Religious Formation: A Whole Community Project

This weekend our parish religious formation programs for children and youths begin. We have a host of dedicated and caring catechists and leaders who are willing to share their time, their energies and their faith with our young people. What a blessing they are for these young people and our whole community. But they cannot do this alone.

Effective religious formation calls for active participation and support from three key areas or groups – home, parish and religious formation program.

First and most significant is the home, parents and family. This may come as a surprise to some. The Catholic church has long asserted that “Parents are the primary educators in the faith. Together with them,...all members of the family play an active part in the education of younger members.” (General Directory for Catechesis 255) One might say that in the home and family the Gospel is made real. It touches the ordinary of life. Parents and family will be the first witnesses to what living faith is all about. In real and ordinary ways parents will be the true teachers or examples of prayer and care for their children.

On top of this, it will be the parents’ support that will make any program offered in the parish effective. Without the encouragement and support of parents, no program can be effective. The encouragement of regular attendance and the sharing at home of what was presented in the program is crucial to effective religious formation.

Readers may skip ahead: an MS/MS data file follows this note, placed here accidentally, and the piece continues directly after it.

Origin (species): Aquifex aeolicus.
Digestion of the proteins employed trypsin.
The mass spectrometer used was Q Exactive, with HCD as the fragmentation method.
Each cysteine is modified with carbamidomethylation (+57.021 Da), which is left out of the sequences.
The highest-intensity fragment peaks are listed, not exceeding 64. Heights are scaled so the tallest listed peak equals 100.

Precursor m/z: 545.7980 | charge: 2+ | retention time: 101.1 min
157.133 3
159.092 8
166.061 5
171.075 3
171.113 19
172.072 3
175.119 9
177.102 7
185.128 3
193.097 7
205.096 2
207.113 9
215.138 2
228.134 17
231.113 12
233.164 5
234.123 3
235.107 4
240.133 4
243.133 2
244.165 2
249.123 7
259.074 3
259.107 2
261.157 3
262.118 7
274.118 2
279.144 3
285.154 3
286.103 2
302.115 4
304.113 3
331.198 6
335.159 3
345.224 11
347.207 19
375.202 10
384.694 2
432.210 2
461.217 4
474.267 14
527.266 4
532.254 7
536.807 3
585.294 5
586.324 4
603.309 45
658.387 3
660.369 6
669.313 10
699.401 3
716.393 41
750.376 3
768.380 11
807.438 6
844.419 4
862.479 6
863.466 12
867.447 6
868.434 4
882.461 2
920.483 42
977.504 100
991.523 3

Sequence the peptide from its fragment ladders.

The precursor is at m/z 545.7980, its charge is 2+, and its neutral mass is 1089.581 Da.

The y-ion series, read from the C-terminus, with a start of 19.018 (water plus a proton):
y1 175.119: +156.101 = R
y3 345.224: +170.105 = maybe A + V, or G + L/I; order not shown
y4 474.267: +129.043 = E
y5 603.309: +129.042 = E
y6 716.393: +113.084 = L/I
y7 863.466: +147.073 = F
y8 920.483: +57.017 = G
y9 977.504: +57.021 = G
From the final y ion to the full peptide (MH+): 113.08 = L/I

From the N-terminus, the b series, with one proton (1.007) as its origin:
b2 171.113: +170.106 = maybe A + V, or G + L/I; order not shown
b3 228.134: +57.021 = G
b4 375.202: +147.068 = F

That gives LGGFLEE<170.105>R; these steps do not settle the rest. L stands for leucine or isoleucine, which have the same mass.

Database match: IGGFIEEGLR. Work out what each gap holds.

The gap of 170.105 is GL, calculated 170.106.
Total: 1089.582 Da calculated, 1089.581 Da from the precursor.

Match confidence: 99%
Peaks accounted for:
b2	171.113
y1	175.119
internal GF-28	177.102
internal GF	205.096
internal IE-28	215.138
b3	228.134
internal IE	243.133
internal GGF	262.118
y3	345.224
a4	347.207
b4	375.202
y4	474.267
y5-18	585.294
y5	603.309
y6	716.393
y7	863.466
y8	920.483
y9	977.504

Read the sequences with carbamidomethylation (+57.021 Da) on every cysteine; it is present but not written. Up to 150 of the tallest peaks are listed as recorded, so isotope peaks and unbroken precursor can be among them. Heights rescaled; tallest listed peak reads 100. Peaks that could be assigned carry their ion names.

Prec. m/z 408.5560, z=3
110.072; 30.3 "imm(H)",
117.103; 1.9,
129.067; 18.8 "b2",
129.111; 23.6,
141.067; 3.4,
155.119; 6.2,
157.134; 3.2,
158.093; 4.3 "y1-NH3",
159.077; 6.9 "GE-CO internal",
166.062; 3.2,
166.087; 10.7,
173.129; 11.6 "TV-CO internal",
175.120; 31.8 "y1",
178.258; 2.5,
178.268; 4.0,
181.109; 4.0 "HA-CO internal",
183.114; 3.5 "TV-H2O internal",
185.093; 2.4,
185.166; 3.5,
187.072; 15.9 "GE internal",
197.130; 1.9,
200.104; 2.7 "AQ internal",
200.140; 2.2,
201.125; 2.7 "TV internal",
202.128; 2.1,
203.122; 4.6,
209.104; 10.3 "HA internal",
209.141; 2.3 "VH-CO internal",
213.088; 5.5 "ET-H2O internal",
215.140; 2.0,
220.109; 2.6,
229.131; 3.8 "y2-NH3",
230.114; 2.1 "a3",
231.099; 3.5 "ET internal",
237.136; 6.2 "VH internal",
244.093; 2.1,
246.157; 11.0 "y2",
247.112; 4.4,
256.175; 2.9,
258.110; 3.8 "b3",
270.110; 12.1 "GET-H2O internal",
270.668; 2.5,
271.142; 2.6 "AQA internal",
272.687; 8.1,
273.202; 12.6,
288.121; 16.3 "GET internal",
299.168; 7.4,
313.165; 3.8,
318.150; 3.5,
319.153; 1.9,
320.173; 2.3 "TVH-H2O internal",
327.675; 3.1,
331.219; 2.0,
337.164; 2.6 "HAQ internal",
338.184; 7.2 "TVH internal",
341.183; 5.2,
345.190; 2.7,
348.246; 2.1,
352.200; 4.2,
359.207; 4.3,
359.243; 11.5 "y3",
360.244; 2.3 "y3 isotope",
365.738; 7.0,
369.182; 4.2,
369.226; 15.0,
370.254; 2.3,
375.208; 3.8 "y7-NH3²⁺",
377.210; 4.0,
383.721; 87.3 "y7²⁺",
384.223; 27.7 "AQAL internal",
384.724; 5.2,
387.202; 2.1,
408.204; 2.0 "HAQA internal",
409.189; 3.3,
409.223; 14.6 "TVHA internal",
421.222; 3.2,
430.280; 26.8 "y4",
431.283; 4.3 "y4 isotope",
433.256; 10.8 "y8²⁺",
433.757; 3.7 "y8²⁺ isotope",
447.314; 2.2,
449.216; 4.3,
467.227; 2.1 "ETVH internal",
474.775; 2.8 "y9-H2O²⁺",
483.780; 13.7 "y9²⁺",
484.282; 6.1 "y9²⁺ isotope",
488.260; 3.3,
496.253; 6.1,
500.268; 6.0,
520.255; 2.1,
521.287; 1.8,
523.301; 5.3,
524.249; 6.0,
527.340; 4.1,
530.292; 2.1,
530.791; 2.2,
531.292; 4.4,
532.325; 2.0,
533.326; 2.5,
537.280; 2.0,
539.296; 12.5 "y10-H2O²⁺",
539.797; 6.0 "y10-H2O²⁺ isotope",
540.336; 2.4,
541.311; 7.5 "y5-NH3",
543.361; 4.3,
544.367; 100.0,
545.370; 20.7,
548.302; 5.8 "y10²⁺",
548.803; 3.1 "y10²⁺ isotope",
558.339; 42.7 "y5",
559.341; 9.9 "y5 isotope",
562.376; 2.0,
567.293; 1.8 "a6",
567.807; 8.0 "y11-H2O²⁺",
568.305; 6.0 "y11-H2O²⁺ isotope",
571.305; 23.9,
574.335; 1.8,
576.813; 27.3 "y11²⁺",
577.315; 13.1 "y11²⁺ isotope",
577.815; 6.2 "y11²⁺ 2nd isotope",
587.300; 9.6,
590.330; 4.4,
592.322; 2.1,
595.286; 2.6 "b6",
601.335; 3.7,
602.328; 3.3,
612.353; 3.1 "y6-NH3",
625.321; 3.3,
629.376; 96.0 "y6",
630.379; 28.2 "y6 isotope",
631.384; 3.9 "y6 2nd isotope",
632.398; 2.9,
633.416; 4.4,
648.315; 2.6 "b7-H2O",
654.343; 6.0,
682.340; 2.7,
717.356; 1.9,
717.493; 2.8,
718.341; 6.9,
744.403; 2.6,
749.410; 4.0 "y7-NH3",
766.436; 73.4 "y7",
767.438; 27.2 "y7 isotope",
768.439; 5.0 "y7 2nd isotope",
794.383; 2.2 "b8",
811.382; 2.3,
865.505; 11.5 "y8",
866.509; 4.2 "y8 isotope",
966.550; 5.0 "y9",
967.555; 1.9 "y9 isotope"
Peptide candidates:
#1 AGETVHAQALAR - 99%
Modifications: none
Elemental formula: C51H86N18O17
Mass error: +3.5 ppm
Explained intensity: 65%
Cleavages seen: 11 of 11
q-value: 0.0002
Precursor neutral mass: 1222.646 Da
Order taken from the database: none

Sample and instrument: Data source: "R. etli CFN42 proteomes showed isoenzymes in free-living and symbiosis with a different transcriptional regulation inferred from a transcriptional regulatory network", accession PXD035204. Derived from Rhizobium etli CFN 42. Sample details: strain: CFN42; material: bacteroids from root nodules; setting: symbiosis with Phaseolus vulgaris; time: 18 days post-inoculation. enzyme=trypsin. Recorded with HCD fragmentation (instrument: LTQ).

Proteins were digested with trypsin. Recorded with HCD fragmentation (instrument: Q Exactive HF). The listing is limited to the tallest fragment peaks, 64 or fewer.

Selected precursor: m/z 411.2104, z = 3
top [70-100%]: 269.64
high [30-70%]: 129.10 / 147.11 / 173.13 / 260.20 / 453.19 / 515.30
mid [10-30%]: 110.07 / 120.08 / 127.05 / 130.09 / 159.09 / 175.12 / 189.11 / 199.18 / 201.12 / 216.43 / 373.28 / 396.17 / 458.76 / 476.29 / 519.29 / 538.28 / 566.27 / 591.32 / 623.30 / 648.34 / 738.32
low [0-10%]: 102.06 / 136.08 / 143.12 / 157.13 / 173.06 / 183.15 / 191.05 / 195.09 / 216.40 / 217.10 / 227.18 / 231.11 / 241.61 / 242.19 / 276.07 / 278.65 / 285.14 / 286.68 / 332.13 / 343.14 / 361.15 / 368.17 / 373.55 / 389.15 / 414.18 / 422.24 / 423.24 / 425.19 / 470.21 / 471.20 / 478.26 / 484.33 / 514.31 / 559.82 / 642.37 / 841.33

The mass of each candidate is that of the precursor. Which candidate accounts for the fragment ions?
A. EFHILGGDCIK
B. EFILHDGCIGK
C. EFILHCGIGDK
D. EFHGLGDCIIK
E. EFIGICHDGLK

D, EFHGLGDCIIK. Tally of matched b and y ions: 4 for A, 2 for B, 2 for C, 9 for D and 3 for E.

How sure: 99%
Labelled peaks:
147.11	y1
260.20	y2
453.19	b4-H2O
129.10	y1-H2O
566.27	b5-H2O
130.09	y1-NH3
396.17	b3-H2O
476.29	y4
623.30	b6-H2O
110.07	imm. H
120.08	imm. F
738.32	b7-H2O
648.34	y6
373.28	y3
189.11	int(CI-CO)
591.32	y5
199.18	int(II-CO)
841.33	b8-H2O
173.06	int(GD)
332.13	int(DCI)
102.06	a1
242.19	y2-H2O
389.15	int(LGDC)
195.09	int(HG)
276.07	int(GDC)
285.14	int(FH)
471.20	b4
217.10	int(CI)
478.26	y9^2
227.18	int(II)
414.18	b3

The second area or group that contributes to effective religious formation is the parish community. The sharing of faith is an invitation to the young people. This invitation to belong builds on baptismal call to enter a community of disciples. The parish community has a role to support and encourage these young disciples in their journey of faith. We are to offer a welcoming environment to them and show them examples of living and caring faith. In addition, our community is to offer them opportunities to express their faith through involvement and action.

Finally, of course is the involvement of the catechists and leaders themselves. Their commitment to the young people offers them a living example of faith-filled people who care enough about them to give their time and talent to them in the programs. The catechist’s role is more than sharing information. Our catechists and leaders are a living expression of God’s love for the young people with whom they share their faith.

All of these elements must work together in faith formation. It has been said that it takes a village to raise a child. It might be said that in faith formation, it takes a family and a parish community and a program with catechists to raise a Christian.